Developing new software can be a frustrating and tricky process if you aren't prepared and don't have a game plan. When you go into it unprepared the chances of finishing the project or having it run smoothly are unlikely.
To help you we have broken down successful software development into specific activities:
Planning is first and always should be. Many less experienced developers or clients will want to jump right to the Implementation stage and skip planning. The point of planning is to hash out ideas and come up with a game plan. Think of a professional football team, they take the field with a playbook that they've already hashed out and run several times. If they were to take the field without a plan, they would be slaughtered.
In the case of software development, slaughtered means budget overruns, launch delays and a buggy product that may not be suitable for use.
By planning correctly, you can define the most important aspects of the software that must be there for launch. You can also decide how things should work, in which case it only has to be developed once. That saves time and money.
After you've decided on the game plan you go out there and take action. This can take on many different forms but in essence, it means designing the graphics or actually writing code. Regardless of the platform or language, you are building at this stage.
Testing could technically be considered part of the implementation stage because it is done as pieces of the code are completed. There's are various types and stages of testing but the goal is to find defects as early in the process as possible so that they do not make it into future versions of code where they could have a greater impact.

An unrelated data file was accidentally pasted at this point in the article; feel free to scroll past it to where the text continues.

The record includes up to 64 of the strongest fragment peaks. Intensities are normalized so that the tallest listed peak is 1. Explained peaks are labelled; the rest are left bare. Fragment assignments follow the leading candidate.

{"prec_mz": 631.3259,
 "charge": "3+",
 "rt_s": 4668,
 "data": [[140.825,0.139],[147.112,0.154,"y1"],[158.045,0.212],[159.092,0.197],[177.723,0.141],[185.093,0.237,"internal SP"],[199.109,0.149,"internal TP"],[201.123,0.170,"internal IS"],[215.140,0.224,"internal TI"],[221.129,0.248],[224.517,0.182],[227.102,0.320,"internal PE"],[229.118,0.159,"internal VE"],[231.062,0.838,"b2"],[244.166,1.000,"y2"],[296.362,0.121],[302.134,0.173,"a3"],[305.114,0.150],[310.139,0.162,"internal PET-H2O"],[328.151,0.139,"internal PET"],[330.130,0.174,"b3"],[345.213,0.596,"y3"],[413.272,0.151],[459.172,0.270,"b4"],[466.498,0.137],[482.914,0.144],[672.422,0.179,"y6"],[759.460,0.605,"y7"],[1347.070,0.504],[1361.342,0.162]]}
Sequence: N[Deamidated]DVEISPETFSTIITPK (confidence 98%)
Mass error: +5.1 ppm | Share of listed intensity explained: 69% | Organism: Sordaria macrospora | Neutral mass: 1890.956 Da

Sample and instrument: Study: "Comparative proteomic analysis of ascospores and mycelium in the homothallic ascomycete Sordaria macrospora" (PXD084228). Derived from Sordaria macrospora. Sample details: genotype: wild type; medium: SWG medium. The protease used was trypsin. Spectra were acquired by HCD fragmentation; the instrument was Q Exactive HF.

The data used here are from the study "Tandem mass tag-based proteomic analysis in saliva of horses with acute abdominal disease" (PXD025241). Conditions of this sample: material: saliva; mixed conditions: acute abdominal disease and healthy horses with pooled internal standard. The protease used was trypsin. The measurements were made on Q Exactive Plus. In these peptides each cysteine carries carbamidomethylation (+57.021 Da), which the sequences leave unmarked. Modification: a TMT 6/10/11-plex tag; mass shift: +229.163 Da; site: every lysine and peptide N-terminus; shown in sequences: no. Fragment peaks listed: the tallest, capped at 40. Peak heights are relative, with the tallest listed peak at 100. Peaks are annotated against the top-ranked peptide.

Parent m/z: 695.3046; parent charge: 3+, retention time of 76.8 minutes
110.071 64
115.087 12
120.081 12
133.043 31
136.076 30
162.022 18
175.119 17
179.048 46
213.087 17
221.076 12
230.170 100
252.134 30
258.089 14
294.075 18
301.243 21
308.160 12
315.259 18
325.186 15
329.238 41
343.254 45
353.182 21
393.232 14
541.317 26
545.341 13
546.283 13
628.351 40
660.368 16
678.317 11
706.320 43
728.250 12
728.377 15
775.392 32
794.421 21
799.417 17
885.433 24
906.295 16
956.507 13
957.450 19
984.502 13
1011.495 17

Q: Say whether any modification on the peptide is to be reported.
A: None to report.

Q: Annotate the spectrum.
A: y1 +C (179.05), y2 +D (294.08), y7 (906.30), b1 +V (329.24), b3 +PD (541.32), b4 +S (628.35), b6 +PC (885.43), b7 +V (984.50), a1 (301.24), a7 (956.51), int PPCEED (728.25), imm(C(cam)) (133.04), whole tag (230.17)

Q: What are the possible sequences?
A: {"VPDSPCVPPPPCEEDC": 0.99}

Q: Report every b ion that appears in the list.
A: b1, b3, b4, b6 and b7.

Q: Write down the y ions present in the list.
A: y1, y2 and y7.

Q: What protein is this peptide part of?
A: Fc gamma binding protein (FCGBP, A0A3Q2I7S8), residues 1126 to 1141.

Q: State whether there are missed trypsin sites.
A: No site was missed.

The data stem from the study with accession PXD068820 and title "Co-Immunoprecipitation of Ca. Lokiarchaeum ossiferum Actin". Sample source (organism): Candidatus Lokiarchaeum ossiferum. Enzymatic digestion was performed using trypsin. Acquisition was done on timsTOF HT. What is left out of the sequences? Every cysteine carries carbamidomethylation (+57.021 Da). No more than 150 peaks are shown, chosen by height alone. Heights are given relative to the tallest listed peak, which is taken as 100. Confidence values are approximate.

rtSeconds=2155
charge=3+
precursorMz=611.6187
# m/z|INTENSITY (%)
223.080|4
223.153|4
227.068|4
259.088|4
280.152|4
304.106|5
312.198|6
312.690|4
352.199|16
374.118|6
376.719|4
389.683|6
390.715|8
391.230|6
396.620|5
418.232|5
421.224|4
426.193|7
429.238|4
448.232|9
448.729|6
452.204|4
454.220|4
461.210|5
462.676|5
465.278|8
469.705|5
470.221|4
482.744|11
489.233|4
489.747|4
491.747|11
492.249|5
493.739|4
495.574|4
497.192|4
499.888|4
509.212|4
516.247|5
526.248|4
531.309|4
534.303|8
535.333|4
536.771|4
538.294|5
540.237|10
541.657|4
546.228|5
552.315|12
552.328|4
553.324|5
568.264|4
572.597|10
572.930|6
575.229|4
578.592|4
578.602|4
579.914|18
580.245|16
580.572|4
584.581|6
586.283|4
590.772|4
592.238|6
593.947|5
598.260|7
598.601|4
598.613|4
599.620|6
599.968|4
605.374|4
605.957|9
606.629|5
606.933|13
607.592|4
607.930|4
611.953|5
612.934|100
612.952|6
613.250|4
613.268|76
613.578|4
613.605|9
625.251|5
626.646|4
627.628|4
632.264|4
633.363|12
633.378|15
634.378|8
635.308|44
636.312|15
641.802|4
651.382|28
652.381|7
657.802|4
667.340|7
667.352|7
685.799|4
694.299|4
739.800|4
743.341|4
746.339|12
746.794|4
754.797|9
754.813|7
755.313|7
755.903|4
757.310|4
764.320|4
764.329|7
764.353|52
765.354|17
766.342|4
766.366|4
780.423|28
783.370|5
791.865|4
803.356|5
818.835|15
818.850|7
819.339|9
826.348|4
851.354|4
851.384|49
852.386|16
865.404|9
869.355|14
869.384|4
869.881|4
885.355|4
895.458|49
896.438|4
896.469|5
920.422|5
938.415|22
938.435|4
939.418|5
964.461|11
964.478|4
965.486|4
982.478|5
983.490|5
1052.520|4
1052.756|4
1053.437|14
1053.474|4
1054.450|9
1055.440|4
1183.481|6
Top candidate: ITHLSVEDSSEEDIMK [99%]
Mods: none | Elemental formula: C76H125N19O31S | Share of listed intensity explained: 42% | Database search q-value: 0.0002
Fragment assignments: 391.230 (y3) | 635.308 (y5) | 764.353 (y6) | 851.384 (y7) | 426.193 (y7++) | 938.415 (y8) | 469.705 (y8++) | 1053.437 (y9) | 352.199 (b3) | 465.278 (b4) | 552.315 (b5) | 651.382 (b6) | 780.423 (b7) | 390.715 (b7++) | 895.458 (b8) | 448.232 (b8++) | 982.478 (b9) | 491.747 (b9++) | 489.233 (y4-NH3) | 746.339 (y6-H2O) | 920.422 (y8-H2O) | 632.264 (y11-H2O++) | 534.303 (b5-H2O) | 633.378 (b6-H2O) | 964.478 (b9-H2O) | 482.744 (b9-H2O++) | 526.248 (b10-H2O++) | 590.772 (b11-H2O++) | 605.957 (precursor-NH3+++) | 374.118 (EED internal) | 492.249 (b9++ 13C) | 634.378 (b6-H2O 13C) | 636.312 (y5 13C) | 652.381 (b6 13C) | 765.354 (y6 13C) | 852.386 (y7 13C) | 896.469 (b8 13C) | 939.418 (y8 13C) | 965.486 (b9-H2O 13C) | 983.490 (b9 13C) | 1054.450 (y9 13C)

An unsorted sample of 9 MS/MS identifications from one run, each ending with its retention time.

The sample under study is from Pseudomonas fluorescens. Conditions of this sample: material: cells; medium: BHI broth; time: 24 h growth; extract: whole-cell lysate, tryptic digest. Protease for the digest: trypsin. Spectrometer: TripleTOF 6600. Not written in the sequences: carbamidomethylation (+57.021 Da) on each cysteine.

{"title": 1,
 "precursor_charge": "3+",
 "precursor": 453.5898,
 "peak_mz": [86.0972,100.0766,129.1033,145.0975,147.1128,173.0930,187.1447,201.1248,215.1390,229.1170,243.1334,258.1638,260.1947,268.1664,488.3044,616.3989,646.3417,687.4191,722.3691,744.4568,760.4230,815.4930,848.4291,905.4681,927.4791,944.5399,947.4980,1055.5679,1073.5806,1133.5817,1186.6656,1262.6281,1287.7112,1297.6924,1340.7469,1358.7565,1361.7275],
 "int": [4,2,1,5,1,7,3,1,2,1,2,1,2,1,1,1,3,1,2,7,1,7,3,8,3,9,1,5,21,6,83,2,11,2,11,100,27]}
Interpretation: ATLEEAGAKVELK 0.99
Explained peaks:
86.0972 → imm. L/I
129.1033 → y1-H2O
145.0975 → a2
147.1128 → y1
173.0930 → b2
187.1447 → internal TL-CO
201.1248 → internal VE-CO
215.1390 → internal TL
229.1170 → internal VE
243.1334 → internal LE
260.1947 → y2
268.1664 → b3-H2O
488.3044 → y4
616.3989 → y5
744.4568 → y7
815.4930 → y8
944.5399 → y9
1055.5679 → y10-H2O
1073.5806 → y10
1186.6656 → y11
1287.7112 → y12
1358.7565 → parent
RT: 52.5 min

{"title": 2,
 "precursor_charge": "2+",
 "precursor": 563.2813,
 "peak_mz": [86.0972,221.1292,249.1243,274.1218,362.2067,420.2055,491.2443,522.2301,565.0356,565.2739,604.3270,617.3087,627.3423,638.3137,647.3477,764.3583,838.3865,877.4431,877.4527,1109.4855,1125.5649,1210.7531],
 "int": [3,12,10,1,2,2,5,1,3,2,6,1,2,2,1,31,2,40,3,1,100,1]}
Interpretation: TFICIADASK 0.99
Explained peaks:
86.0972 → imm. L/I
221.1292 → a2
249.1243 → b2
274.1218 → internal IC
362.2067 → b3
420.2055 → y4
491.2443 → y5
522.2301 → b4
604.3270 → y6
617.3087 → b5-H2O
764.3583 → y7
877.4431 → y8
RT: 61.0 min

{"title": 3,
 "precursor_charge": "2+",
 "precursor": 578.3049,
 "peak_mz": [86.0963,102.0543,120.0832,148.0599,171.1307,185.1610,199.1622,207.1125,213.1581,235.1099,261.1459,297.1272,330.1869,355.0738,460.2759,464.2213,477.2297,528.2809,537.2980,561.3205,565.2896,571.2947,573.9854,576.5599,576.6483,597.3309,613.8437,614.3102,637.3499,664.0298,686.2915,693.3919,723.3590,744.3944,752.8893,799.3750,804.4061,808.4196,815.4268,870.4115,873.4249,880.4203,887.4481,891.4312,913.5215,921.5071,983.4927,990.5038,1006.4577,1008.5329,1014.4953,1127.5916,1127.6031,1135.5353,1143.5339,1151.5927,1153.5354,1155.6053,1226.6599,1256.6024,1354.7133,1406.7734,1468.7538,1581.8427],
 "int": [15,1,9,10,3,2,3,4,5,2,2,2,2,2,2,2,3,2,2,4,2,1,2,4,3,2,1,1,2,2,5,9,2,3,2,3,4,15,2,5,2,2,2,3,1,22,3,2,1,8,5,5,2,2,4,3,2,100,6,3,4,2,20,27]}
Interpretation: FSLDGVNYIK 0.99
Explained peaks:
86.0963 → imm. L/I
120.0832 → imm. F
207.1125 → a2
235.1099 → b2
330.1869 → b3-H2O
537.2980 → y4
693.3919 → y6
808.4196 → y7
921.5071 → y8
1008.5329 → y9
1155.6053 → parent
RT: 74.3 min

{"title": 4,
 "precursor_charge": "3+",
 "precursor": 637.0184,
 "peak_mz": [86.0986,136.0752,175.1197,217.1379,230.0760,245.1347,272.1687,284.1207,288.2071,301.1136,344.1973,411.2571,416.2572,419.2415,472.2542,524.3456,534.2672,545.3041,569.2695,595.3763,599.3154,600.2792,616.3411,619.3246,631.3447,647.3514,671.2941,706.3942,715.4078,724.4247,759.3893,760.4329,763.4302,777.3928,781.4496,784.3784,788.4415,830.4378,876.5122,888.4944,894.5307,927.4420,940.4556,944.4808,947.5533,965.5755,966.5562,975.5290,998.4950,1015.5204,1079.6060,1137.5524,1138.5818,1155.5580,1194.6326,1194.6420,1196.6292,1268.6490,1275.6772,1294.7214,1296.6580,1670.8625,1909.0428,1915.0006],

Think of it this way. If you are building a car, you want to find out that there's a problem with the engine before you build out the drive shaft and the transmission, otherwise, there's a possibility that fixing the engine defect may require you to rebuild the transmission and drive shaft. Find it early, fix it early, and continually build on good code.
This is a step that many companies do not use, but the successful ones do. It is essentially going back through the code and cleaning things up. You are making it more efficient and continually improving upon it by making it simpler and simpler. The way it behaves is the same but you may be able to take some code and refactor it down so that it’s easier to extend and maintain. An example of a company that does a lot of refactoring? Facebook.
Deployment is the point where the code has been approved, reviewed, and ready to be pushed to the production environment. Otherwise known as "the live site"; This is where everything is pushed live and your clients and customers start to use it.
After deployment, you're at the point where you've learned what's working and what's not and require some updates or changes based on your business needs or client needs. The big project is done and now its upkeep and staying current.
There are many other pieces of the software development process that we left out, this is just a simplistic overview of the process. The end goal though is to partner with a development company that has a refined process that ensures success. You are in good hands if a company has been there and done it.